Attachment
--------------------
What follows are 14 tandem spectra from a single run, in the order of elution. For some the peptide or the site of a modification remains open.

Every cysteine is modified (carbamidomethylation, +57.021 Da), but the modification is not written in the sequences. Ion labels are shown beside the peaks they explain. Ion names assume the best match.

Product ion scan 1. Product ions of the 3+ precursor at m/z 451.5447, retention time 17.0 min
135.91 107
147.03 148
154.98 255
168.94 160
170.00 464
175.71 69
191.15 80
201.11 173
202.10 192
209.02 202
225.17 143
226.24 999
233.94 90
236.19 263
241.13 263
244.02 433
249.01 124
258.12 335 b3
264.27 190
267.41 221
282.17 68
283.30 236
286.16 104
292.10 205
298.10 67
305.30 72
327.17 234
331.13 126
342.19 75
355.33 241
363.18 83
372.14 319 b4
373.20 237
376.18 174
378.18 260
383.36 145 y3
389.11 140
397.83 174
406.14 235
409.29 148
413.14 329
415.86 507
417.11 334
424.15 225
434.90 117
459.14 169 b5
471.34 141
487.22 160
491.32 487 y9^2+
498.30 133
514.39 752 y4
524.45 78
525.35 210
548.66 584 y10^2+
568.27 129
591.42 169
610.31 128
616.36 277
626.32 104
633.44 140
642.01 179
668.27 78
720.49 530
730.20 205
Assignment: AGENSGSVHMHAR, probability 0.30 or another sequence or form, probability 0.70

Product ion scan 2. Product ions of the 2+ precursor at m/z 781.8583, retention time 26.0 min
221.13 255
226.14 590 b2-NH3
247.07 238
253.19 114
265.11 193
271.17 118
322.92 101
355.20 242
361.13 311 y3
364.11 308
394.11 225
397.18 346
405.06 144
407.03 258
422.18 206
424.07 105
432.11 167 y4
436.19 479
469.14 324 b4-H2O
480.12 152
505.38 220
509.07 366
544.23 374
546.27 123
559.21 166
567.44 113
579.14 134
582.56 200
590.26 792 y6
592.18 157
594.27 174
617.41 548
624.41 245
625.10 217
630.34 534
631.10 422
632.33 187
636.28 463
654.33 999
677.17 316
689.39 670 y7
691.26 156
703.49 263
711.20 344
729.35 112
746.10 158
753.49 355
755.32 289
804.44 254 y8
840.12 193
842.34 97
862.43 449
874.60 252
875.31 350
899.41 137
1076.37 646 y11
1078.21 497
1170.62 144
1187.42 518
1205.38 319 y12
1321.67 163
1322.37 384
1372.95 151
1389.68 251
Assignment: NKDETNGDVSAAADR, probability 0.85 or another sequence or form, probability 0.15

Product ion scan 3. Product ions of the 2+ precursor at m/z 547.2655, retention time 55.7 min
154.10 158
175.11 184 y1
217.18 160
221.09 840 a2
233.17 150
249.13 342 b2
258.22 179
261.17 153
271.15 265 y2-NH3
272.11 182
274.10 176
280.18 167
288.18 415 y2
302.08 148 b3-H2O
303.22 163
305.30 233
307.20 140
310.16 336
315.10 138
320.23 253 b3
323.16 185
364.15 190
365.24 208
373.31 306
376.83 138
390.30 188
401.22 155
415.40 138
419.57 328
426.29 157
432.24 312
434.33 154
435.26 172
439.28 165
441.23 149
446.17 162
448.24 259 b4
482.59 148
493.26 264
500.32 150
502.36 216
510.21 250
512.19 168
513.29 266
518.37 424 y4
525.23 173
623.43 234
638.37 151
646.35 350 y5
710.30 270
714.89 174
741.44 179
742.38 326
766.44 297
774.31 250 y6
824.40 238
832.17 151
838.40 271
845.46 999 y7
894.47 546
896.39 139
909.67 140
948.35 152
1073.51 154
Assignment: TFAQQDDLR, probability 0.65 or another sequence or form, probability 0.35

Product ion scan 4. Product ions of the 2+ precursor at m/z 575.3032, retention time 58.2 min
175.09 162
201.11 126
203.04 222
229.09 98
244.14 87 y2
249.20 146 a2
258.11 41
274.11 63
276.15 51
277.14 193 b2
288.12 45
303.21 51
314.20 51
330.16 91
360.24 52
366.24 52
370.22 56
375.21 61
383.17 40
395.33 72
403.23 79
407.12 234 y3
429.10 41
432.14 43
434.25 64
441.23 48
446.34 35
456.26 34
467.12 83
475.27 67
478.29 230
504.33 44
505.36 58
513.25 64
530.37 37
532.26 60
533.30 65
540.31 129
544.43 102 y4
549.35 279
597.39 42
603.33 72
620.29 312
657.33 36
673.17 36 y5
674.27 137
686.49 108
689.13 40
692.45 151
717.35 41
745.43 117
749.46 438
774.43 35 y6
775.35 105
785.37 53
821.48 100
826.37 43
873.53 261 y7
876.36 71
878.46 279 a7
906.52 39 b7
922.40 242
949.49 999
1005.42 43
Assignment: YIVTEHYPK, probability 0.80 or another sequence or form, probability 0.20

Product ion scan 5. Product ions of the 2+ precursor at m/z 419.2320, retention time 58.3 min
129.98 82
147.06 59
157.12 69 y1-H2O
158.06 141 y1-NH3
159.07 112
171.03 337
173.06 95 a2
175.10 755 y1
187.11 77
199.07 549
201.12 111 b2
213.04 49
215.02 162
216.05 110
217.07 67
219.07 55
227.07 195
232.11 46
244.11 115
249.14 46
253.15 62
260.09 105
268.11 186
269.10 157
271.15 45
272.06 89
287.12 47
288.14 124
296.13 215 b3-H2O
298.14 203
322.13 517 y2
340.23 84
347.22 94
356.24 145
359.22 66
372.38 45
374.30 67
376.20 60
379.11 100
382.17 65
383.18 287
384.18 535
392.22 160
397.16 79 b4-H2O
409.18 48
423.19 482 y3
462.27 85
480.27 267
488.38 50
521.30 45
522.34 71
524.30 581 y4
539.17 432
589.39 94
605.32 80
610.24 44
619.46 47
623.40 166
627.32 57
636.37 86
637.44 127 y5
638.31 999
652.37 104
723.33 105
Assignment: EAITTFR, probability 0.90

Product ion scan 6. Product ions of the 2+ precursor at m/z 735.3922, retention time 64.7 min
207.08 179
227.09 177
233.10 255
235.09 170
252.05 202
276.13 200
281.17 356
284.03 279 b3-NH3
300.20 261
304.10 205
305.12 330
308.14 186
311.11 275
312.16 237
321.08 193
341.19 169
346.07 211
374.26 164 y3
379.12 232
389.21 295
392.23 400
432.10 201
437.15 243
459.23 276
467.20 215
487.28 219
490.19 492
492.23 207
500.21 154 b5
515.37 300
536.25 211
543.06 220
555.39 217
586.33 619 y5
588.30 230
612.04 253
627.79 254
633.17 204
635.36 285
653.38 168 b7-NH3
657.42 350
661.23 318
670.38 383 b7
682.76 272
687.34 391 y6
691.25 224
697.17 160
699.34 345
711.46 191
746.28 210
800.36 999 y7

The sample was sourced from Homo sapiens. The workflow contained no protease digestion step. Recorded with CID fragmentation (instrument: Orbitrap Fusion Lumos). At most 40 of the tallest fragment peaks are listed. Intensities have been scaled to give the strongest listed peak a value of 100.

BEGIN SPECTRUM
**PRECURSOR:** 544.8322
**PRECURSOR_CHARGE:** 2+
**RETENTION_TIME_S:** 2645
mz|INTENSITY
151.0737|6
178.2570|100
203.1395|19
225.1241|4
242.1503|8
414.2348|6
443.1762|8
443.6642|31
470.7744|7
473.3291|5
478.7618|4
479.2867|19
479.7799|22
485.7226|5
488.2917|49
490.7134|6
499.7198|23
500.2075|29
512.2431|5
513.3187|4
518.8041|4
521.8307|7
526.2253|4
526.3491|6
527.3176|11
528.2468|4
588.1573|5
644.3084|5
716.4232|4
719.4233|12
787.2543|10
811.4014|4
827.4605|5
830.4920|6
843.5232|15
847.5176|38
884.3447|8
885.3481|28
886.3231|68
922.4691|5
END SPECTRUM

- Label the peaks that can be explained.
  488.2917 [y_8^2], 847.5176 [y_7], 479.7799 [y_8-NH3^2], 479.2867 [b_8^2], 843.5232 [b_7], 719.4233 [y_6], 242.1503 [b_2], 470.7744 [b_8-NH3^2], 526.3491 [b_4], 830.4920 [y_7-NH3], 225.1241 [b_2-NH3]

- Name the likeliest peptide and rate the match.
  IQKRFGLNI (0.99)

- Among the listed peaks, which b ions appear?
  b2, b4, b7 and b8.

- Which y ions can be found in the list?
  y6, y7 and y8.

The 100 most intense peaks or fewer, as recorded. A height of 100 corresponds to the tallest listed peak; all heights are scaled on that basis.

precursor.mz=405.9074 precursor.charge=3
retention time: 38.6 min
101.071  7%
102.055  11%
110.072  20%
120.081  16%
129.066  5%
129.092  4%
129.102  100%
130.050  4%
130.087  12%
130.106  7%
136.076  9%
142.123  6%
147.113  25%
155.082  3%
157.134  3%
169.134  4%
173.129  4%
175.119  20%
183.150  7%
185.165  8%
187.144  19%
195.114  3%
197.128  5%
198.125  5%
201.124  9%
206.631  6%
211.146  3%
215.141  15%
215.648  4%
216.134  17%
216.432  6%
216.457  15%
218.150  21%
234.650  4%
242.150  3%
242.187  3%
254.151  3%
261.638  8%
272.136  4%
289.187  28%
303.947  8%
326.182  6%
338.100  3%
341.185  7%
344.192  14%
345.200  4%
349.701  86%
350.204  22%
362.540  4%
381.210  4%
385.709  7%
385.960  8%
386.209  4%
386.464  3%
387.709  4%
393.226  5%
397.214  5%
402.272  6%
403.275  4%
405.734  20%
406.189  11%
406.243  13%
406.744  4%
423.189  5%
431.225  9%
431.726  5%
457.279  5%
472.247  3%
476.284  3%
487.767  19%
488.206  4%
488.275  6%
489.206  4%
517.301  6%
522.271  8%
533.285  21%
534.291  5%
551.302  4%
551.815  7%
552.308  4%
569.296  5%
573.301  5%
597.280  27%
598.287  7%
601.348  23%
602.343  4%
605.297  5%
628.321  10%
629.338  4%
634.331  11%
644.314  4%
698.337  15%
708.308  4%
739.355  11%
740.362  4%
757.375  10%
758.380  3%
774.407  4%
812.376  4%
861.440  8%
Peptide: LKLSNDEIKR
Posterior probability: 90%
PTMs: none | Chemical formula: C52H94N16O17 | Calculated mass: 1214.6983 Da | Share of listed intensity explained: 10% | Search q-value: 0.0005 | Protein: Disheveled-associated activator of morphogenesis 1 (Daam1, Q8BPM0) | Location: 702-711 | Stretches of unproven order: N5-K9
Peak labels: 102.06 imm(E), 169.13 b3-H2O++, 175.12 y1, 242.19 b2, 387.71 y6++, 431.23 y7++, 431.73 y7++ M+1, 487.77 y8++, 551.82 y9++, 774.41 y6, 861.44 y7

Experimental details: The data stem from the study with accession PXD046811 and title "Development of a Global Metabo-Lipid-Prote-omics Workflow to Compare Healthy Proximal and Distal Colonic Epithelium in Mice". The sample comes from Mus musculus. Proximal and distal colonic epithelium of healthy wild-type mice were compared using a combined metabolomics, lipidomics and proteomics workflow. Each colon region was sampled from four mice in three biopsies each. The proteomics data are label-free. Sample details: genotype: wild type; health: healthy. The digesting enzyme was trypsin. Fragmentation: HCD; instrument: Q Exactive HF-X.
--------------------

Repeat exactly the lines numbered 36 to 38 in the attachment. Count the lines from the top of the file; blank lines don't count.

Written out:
373.20 237
376.18 174
378.18 260